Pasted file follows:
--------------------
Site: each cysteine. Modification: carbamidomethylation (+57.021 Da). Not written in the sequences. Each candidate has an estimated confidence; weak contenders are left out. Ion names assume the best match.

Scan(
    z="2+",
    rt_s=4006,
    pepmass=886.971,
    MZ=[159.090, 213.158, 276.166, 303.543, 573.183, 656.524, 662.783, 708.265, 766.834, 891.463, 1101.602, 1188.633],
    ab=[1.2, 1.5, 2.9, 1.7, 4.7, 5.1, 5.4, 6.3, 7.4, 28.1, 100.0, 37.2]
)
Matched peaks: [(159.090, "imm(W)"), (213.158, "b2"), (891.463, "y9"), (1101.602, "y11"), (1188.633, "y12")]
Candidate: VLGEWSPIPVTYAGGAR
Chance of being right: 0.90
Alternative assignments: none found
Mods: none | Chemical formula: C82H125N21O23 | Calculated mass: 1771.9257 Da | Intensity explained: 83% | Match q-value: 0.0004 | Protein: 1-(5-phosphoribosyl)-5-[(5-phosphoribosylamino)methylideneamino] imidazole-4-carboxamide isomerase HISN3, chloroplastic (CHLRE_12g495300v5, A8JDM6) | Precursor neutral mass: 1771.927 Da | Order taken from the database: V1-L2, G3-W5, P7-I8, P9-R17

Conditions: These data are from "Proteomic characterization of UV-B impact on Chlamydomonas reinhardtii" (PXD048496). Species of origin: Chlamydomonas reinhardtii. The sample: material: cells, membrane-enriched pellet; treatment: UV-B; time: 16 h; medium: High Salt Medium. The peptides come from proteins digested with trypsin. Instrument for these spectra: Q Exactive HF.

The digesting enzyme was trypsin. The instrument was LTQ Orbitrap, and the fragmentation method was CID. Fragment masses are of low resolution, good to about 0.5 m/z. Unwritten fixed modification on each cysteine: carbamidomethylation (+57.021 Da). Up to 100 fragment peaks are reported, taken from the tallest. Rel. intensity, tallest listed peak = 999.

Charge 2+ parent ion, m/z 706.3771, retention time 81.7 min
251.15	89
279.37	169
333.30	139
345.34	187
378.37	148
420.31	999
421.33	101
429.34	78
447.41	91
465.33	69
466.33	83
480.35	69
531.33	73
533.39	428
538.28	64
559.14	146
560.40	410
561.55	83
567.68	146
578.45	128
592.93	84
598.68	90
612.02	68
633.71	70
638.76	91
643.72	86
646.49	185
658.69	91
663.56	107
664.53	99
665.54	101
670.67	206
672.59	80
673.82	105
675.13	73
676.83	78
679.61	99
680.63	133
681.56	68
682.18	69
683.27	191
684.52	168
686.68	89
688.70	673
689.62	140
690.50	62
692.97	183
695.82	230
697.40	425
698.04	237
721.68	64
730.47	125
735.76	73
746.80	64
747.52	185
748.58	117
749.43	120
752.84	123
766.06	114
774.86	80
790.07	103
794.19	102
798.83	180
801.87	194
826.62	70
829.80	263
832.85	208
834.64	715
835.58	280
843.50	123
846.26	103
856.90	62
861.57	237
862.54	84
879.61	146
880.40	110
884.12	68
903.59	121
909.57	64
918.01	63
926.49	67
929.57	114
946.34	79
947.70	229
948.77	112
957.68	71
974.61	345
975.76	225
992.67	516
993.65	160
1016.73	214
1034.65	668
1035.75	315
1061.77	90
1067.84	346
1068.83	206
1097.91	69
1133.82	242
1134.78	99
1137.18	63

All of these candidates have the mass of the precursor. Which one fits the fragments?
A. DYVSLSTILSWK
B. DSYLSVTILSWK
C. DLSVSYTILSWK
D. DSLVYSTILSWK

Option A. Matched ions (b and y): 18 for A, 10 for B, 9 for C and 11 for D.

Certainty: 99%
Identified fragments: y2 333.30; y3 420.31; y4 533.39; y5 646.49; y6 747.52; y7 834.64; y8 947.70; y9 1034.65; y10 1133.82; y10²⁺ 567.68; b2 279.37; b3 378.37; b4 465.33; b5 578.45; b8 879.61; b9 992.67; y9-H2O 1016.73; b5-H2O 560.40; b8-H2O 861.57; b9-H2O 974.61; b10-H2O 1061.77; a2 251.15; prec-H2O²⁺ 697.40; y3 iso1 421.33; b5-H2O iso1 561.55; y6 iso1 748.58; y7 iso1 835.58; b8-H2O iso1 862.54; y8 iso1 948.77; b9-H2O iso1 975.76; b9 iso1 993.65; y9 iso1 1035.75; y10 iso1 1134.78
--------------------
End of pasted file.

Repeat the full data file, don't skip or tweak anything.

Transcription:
Site: each cysteine. Modification: carbamidomethylation (+57.021 Da). Not written in the sequences. Each candidate has an estimated confidence; weak contenders are left out. Ion names assume the best match.

Scan(
    z="2+",
    rt_s=4006,
    pepmass=886.971,
    MZ=[159.090, 213.158, 276.166, 303.543, 573.183, 656.524, 662.783, 708.265, 766.834, 891.463, 1101.602, 1188.633],
    ab=[1.2, 1.5, 2.9, 1.7, 4.7, 5.1, 5.4, 6.3, 7.4, 28.1, 100.0, 37.2]
)
Matched peaks: [(159.090, "imm(W)"), (213.158, "b2"), (891.463, "y9"), (1101.602, "y11"), (1188.633, "y12")]
Candidate: VLGEWSPIPVTYAGGAR
Chance of being right: 0.90
Alternative assignments: none found
Mods: none | Chemical formula: C82H125N21O23 | Calculated mass: 1771.9257 Da | Intensity explained: 83% | Match q-value: 0.0004 | Protein: 1-(5-phosphoribosyl)-5-[(5-phosphoribosylamino)methylideneamino] imidazole-4-carboxamide isomerase HISN3, chloroplastic (CHLRE_12g495300v5, A8JDM6) | Precursor neutral mass: 1771.927 Da | Order taken from the database: V1-L2, G3-W5, P7-I8, P9-R17

Conditions: These data are from "Proteomic characterization of UV-B impact on Chlamydomonas reinhardtii" (PXD048496). Species of origin: Chlamydomonas reinhardtii. The sample: material: cells, membrane-enriched pellet; treatment: UV-B; time: 16 h; medium: High Salt Medium. The peptides come from proteins digested with trypsin. Instrument for these spectra: Q Exactive HF.

The digesting enzyme was trypsin. The instrument was LTQ Orbitrap, and the fragmentation method was CID. Fragment masses are of low resolution, good to about 0.5 m/z. Unwritten fixed modification on each cysteine: carbamidomethylation (+57.021 Da). Up to 100 fragment peaks are reported, taken from the tallest. Rel. intensity, tallest listed peak = 999.

Charge 2+ parent ion, m/z 706.3771, retention time 81.7 min
251.15	89
279.37	169
333.30	139
345.34	187
378.37	148
420.31	999
421.33	101
429.34	78
447.41	91
465.33	69
466.33	83
480.35	69
531.33	73
533.39	428
538.28	64
559.14	146
560.40	410
561.55	83
567.68	146
578.45	128
592.93	84
598.68	90
612.02	68
633.71	70
638.76	91
643.72	86
646.49	185
658.69	91
663.56	107
664.53	99
665.54	101
670.67	206
672.59	80
673.82	105
675.13	73
676.83	78
679.61	99
680.63	133
681.56	68
682.18	69
683.27	191
684.52	168
686.68	89
688.70	673
689.62	140
690.50	62
692.97	183
695.82	230
697.40	425
698.04	237
721.68	64
730.47	125
735.76	73
746.80	64
747.52	185
748.58	117
749.43	120
752.84	123
766.06	114
774.86	80
790.07	103
794.19	102
798.83	180
801.87	194
826.62	70
829.80	263
832.85	208
834.64	715
835.58	280
843.50	123
846.26	103
856.90	62
861.57	237
862.54	84
879.61	146
880.40	110
884.12	68
903.59	121
909.57	64
918.01	63
926.49	67
929.57	114
946.34	79
947.70	229
948.77	112
957.68	71
974.61	345
975.76	225
992.67	516
993.65	160
1016.73	214
1034.65	668
1035.75	315
1061.77	90
1067.84	346
1068.83	206
1097.91	69
1133.82	242
1134.78	99
1137.18	63

All of these candidates have the mass of the precursor. Which one fits the fragments?
A. DYVSLSTILSWK
B. DSYLSVTILSWK
C. DLSVSYTILSWK
D. DSLVYSTILSWK

Option A. Matched ions (b and y): 18 for A, 10 for B, 9 for C and 11 for D.

Certainty: 99%
Identified fragments: y2 333.30; y3 420.31; y4 533.39; y5 646.49; y6 747.52; y7 834.64; y8 947.70; y9 1034.65; y10 1133.82; y10²⁺ 567.68; b2 279.37; b3 378.37; b4 465.33; b5 578.45; b8 879.61; b9 992.67; y9-H2O 1016.73; b5-H2O 560.40; b8-H2O 861.57; b9-H2O 974.61; b10-H2O 1061.77; a2 251.15; prec-H2O²⁺ 697.40; y3 iso1 421.33; b5-H2O iso1 561.55; y6 iso1 748.58; y7 iso1 835.58; b8-H2O iso1 862.54; y8 iso1 948.77; b9-H2O iso1 975.76; b9 iso1 993.65; y9 iso1 1035.75; y10 iso1 1134.78